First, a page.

Qatar is celebrating National Day amid the ongoing Gulf diplomatic crisis, which appears to have created a greater sense unity among the nation’s 2.5 million residents. The annual holiday is observed on December 18 to mark the date in 1878 when Sheikh Jassim bin Mohammed Al Thani succeeded his father as the emir and led the country towards unity.
A two-day holiday from December 17 to 18 was announced by Qatar’s Emir Sheikh Tamim bin Hamad Al Thani on Saturday. With 300 mini drones up in the sky, Qatar’s residents were treated to a synchronised airshow on Sunday night – also planned for Monday – at the waterfront of Katara cultural village in the capital, Doha. A military parade along Doha’s corniche will be held at 3pm on Monday. Various cultural events will take place across the country throughout the day followed by fireworks at 8pm.
Celebrations were cancelled by the government last year to show solidarity with the people of Aleppo during the offensive by Syrian government forces to retake the city from the rebels. This year’s festivities take place as Qatar continues to face a blockade, now in its seventh month, imposed by some of its Gulf neighbours.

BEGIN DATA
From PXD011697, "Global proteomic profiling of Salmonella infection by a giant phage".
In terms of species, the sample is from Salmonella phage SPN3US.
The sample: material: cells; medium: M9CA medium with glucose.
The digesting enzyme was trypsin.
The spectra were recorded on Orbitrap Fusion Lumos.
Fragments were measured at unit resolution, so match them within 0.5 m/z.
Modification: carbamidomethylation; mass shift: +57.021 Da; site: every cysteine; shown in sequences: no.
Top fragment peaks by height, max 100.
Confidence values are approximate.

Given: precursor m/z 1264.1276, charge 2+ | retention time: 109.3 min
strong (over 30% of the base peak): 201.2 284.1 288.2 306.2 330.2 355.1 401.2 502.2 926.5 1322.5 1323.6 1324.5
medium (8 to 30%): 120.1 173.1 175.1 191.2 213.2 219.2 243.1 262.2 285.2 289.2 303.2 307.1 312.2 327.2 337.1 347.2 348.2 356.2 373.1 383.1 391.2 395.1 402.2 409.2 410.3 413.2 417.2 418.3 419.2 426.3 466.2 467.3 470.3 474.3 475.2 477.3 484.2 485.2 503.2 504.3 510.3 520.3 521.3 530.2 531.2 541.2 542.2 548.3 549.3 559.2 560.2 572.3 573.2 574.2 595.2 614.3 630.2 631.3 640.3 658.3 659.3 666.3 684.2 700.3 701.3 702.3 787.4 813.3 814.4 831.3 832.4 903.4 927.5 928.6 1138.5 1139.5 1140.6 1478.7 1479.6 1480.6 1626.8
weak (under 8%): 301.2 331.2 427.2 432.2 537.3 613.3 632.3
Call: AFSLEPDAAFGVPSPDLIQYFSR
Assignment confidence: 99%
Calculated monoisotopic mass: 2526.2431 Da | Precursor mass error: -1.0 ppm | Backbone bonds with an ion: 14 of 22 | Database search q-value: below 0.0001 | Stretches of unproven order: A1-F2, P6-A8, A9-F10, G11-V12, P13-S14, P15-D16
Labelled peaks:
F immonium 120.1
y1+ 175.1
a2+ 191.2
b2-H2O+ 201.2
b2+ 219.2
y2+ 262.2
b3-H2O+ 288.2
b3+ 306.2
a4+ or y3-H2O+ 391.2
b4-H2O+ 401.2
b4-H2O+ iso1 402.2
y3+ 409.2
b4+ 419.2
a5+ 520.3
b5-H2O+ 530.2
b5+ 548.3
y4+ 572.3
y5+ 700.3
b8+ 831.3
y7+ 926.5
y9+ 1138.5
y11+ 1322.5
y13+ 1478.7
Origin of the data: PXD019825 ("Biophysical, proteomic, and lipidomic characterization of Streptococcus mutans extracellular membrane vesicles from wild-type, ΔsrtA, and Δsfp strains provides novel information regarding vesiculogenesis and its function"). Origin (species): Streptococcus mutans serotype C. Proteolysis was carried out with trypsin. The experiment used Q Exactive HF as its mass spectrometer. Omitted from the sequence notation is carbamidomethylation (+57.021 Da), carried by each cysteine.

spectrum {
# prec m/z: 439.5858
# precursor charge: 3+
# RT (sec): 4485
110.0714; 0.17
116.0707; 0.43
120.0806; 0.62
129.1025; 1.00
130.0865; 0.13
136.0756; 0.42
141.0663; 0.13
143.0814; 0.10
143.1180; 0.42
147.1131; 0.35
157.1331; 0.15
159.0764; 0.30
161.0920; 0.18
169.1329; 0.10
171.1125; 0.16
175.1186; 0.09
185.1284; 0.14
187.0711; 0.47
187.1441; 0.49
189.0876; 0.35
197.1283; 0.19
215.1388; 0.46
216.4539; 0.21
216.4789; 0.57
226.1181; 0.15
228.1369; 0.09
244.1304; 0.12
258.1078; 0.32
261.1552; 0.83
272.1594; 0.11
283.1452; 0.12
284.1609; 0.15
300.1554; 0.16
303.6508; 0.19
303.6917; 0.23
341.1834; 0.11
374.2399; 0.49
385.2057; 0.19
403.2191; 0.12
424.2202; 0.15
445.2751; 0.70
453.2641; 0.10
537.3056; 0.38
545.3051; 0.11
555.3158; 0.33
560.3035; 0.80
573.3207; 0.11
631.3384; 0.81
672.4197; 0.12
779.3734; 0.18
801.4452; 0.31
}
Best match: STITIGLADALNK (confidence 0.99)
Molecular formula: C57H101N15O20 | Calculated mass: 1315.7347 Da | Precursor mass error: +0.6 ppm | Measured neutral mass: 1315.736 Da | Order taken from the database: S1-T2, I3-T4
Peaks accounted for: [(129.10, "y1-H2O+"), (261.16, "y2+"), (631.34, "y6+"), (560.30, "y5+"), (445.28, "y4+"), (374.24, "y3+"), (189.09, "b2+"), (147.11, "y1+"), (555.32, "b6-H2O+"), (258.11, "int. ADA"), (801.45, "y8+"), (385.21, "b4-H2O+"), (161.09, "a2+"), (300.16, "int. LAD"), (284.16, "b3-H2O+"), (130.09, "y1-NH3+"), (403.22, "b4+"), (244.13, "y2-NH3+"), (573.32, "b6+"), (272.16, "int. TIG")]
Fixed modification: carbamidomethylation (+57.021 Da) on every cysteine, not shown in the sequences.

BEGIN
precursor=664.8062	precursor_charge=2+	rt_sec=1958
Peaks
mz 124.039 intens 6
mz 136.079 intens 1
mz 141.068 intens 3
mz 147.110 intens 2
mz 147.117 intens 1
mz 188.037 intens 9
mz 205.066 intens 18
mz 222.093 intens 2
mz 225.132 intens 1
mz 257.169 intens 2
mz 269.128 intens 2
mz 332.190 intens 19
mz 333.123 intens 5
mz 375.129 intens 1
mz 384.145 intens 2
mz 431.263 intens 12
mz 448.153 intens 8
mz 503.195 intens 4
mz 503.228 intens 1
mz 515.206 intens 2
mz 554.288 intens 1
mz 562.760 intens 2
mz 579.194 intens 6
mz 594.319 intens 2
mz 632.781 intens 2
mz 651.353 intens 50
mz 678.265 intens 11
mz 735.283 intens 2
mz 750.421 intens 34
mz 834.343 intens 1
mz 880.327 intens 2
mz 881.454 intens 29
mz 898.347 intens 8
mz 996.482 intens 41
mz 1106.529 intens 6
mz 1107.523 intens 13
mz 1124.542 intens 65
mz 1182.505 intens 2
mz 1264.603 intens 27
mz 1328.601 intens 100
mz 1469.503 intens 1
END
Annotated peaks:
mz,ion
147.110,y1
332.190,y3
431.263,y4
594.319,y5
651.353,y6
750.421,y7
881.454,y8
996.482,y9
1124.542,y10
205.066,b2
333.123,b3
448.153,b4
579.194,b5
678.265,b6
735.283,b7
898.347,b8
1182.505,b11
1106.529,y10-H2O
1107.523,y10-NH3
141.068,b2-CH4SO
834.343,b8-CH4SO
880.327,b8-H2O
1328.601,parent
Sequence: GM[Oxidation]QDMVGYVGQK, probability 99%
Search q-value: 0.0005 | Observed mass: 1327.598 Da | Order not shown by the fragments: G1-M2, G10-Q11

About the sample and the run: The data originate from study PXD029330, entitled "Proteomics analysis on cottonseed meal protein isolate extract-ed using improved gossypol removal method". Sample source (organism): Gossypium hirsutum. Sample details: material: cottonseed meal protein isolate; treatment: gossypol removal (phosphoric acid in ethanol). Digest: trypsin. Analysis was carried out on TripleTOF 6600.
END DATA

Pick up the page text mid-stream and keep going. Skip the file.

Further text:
Saudi Arabia, the United Arab Emirates (UAE), Egypt, and Bahrain cut diplomatic and trade ties with Qatar on June 5, accusing it of financing “terrorism” and maintaining too close of ties to their arch-rival, Iran. Doha denies the allegations. Qatar’s residents – nationals and expatriates – told Al Jazeera what this year’s National Day means to them and how they will be celebrating.
Strong and powerful message by His Highness the Emir of QATAR, Sheikh Tamim bin Hamad Al Thani ”QATAR is a country with the highest principles of credibility and trust of establishing long-term social and economic relations across the region” and HH continues ”my mission and target is a sustainable economy with social and cultural development for the benefit of all Qatari Citizens”.